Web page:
Mobile marketers forced to choose between security and convenience
By Chantal Tode
January 21, 2014
Recent developments such as the Target and Neiman Marcus data breaches as well as vulnerabilities uncovered in Starbucks’ payments application point to how mobile is making it harder for companies to protect their customers’ private information while simultaneously delivering engaging experiences.
President Obama’s recommendations last week for putting more controls on the National Security Agency’s phone surveillance points to just how concerned United States citizens are about how their personal data is being used. If companies do not take these concerns seriously, there is the potential to slow adoption of mobile services, such as payments.
“The recent breaches at Target and Neiman Marcus were caused by ‘RAM scrapers’ developed by sophisticated criminals, that infected point-of-sale systems to find clear text data,” said Mary T. Monahan, executive vice president and research director for mobile at Javelin Strategy & Research, Pleasanton, CA.
“Starbucks is intentionally leaving data in clear text supposedly for their customer's convenience,” she said. “For a criminal gang, that is like putting a bull's eye on a target, and saying, 'Aim here.'
“It won't be very convenient for their customers when they are breached, because it is really just a matter of when, not if. Customer data must be protected.”
Convenience vs. security
The significant success of Starbucks’ mobile payments app is, in part, based on how easy it is to use.
However, last week it was revealed that the company may have chosen to sacrifice a certain level of data protection to insure a streamlined experience.
A security researcher revealed that Starbucks' iOS app stores customer data in plain text and locally on a device. This means passwords and geolocation could be accessed by a hacker.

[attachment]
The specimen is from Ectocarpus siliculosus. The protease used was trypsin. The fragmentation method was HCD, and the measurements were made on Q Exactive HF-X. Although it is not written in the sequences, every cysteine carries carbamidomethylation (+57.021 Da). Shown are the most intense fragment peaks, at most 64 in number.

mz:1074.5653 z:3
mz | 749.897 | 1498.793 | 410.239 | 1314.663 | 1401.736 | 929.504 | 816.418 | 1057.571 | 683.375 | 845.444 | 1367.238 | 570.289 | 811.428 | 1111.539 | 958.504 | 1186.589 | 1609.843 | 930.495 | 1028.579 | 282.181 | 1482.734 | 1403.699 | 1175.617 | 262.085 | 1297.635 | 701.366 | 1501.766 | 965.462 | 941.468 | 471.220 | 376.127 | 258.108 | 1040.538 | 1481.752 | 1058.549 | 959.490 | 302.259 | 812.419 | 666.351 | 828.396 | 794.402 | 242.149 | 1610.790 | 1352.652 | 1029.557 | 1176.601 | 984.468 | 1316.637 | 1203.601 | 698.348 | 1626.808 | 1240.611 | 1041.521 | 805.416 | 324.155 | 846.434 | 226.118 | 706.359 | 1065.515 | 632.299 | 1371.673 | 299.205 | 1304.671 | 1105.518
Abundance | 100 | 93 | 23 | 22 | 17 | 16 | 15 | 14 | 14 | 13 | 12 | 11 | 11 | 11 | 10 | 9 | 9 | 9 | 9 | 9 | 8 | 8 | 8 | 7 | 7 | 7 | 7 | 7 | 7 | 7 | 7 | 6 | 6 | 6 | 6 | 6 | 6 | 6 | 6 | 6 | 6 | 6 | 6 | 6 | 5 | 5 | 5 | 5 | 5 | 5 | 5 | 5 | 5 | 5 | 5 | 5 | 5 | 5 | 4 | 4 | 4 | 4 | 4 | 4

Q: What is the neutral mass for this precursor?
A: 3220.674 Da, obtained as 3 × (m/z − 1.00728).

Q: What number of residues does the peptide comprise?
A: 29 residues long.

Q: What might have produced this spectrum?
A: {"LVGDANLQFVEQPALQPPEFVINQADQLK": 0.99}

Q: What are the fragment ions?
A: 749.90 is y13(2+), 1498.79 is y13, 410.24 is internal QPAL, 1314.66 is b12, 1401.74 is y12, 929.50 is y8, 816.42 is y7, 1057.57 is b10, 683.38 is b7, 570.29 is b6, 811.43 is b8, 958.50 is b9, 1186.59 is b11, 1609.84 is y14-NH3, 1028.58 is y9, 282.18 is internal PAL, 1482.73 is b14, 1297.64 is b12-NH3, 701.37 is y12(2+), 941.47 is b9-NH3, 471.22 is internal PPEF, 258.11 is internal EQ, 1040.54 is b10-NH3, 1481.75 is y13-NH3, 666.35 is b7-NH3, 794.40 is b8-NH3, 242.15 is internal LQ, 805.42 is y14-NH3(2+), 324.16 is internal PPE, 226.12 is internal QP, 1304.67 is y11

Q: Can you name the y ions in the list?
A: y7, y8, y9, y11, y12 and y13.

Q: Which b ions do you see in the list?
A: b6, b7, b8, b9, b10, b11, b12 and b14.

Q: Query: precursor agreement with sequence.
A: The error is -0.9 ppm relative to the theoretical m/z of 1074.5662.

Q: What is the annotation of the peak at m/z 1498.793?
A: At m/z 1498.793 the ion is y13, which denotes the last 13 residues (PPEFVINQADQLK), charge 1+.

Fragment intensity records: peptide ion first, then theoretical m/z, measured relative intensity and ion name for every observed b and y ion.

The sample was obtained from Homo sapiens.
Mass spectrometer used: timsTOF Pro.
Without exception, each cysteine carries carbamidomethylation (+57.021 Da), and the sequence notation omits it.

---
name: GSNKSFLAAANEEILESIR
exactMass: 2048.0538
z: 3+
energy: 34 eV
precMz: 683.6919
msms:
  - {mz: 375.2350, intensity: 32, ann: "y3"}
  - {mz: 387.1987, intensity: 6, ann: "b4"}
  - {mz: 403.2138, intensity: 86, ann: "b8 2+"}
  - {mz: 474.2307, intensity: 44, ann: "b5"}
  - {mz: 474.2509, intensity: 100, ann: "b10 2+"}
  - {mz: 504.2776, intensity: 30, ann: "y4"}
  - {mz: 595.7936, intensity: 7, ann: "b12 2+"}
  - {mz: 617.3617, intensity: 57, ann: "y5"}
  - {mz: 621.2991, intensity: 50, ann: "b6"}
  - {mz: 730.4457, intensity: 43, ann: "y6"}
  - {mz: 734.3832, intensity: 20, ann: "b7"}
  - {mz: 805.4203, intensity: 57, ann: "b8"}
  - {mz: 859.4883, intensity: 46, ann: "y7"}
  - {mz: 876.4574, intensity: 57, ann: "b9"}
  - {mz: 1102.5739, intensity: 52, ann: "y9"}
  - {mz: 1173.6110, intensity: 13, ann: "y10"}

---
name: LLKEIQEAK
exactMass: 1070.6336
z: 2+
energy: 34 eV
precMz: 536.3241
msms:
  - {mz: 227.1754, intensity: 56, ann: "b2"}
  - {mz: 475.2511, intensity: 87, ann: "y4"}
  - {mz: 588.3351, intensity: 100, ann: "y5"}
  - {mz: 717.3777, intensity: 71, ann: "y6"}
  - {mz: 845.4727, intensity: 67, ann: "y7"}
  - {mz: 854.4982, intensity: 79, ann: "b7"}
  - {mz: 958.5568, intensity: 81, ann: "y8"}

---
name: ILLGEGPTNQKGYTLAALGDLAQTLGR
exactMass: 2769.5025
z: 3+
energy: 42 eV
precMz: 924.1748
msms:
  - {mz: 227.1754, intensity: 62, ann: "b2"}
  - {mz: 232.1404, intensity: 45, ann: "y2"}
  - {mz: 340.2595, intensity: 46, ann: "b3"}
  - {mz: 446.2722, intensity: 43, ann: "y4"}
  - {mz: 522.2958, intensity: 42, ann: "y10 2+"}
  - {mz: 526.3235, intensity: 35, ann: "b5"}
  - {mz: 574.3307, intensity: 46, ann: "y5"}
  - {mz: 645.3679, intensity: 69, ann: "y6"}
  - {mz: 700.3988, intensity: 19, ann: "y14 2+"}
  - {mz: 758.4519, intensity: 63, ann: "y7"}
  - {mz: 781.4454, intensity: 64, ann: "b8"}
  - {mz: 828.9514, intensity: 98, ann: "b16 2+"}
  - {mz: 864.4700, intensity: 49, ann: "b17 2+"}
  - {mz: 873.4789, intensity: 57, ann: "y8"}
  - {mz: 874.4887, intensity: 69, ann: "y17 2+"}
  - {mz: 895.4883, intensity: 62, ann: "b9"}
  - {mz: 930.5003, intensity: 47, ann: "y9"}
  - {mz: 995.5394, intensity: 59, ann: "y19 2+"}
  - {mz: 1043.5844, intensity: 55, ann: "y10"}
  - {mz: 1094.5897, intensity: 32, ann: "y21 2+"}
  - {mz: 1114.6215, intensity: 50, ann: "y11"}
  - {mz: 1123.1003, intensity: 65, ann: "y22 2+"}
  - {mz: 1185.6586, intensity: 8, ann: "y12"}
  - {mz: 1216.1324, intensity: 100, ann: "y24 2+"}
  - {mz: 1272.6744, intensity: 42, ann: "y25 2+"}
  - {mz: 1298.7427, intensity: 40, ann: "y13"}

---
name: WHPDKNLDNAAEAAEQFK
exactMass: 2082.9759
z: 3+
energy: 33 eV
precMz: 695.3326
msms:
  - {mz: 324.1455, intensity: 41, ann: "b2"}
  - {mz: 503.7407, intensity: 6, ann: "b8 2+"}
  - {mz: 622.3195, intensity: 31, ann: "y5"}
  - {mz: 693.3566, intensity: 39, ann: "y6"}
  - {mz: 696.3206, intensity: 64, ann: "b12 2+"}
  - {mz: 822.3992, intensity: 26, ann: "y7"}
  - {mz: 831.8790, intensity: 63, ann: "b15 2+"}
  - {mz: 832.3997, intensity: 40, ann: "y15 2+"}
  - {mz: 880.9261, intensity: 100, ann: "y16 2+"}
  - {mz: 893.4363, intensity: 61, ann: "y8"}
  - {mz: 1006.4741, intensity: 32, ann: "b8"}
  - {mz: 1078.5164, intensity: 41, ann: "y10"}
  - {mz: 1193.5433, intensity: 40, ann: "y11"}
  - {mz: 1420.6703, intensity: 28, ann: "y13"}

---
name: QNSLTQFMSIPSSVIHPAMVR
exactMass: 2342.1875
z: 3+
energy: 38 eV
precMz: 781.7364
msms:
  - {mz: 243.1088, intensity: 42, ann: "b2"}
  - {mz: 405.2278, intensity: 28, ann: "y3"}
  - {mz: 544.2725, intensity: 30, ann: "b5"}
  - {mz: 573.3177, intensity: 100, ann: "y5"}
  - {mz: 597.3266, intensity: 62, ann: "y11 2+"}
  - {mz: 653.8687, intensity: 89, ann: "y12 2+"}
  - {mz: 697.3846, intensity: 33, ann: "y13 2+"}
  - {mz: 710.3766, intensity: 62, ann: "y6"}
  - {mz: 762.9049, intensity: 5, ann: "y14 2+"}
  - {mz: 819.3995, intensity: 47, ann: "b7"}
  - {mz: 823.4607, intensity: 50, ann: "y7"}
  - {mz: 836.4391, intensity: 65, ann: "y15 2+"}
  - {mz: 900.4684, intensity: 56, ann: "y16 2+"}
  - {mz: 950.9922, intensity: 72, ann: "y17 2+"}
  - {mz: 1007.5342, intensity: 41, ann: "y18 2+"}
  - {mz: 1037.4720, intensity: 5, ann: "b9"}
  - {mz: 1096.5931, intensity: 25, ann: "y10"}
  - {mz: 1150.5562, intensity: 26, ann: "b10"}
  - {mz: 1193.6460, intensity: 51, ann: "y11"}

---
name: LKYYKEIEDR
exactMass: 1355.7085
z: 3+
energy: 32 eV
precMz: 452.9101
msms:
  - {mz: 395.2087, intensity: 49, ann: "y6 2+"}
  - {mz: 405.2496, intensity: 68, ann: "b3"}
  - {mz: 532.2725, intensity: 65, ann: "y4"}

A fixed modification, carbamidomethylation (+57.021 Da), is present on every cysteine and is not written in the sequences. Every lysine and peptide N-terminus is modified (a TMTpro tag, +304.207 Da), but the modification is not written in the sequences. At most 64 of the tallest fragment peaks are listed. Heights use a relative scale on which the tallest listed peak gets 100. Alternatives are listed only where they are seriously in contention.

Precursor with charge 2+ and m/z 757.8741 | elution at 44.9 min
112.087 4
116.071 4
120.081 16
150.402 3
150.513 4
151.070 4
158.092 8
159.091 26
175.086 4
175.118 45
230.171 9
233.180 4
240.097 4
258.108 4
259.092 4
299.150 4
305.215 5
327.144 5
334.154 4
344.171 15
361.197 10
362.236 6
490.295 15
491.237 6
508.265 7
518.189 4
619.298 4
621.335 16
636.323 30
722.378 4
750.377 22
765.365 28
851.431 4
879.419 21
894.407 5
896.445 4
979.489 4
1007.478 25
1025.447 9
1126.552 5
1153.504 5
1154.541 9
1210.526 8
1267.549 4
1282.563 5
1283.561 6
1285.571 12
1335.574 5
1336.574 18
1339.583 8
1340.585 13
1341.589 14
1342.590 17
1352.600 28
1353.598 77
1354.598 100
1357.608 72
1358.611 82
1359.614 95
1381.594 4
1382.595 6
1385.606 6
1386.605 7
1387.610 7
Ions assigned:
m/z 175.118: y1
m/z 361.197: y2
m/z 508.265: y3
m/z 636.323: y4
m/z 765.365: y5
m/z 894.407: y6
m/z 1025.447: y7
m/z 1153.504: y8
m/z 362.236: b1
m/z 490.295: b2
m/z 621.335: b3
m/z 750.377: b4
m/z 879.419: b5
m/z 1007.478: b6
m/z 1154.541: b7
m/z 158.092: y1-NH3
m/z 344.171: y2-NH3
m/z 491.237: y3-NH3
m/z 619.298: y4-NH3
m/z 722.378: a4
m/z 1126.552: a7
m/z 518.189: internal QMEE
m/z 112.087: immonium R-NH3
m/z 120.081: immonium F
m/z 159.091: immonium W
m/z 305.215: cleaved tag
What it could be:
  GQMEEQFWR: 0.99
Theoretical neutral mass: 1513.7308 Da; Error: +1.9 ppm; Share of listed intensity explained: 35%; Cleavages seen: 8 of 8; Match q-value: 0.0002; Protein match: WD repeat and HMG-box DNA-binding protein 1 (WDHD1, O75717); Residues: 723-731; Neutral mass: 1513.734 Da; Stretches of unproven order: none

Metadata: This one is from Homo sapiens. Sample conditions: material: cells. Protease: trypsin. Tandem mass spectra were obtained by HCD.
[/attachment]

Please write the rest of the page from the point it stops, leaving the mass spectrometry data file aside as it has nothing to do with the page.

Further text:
While Starbucks has said it knew about the vulnerability and downplayed its significance, the company is reportedly working an adding additional protection.
The log-in page within Starbucks' app
With consumers expecting quick-and-easy mobile experiences, one challenge companies face is coming up with ways to safeguard personal data without compromising the user experience. Having users of mobile apps input a four-digit password is one commonly-used strategy for insuring data cannot be accessed by the wrong person.
When users are expected to re-enter the password every time they engage in an action that leverages their personal data, such as making a purchase, this can become cumbersome.
“This seems to be a failure of the mobile app development process, as clear text credential should never be stored in this way,” said Jamie Cowper, senior director at Nok Nok Labs, Palo Alto, which is a founding member of online authentication organization Fast Identity Online Alliance.
“It showcases the challenge that developers face with regards to authentication – do they make access to an application more secure but run the risk of limiting usability, or do they take the path that Starbucks seems to have done, and weaken the security to improve the customer experience,” he said.
The way the situation at Target has evolved over the past month points to the challenges with security that companies operating across multiple channels are having.